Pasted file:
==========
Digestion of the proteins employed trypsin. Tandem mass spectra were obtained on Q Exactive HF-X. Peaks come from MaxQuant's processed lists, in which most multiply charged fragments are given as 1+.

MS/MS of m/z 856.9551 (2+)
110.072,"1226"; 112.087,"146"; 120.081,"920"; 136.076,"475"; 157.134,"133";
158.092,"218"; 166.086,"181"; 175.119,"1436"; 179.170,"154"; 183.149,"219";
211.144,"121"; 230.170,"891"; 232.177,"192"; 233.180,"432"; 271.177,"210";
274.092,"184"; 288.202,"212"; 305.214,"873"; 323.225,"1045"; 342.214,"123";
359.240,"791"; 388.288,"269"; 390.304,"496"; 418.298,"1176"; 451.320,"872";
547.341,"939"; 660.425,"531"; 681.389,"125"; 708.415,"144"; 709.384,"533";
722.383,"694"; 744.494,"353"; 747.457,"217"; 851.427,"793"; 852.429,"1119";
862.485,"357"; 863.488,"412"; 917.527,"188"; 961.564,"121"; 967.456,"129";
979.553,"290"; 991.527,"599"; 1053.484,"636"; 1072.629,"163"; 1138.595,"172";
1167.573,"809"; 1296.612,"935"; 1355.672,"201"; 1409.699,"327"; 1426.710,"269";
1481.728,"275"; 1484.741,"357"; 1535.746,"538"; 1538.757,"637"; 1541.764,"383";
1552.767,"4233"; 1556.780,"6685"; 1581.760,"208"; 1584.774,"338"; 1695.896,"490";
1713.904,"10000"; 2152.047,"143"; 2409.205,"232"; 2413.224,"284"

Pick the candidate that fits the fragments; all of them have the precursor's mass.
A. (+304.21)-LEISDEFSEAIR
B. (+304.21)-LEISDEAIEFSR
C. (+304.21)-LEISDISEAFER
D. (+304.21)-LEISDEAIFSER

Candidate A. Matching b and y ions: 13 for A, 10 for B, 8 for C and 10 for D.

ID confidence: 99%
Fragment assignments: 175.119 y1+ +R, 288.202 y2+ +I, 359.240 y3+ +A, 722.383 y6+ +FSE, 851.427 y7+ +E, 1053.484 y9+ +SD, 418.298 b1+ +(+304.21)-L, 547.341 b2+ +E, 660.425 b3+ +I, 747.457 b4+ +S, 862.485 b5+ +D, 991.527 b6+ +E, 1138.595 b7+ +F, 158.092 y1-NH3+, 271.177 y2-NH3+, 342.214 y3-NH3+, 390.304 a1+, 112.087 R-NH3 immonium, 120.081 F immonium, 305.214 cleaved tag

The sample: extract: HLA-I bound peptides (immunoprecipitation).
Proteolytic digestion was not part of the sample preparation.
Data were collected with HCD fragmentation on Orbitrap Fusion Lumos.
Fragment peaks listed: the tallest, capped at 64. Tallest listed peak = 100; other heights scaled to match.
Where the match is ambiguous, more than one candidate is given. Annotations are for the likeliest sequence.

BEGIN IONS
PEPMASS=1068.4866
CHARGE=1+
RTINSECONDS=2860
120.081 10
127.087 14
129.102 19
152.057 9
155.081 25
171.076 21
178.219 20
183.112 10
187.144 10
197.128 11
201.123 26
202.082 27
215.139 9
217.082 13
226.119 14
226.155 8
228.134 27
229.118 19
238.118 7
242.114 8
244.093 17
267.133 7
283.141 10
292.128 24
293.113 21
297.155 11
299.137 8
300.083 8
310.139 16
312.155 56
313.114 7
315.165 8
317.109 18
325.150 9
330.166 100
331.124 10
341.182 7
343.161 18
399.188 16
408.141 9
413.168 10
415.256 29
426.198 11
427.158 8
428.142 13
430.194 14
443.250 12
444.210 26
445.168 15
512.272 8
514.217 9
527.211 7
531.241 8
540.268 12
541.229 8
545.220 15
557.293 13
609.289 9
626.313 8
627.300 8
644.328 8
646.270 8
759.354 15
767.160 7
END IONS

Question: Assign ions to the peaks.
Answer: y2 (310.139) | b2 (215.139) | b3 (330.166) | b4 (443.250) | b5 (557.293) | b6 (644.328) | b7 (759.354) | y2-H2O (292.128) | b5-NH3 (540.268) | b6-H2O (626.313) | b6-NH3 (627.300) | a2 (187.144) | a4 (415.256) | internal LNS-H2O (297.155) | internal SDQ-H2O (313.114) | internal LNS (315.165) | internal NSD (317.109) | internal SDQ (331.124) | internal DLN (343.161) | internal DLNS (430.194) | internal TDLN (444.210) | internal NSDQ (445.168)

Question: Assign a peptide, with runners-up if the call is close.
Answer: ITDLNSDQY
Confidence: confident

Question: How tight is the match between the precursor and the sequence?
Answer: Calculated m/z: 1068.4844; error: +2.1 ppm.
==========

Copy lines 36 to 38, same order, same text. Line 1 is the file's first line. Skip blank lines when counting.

152.057 9
155.081 25
171.076 21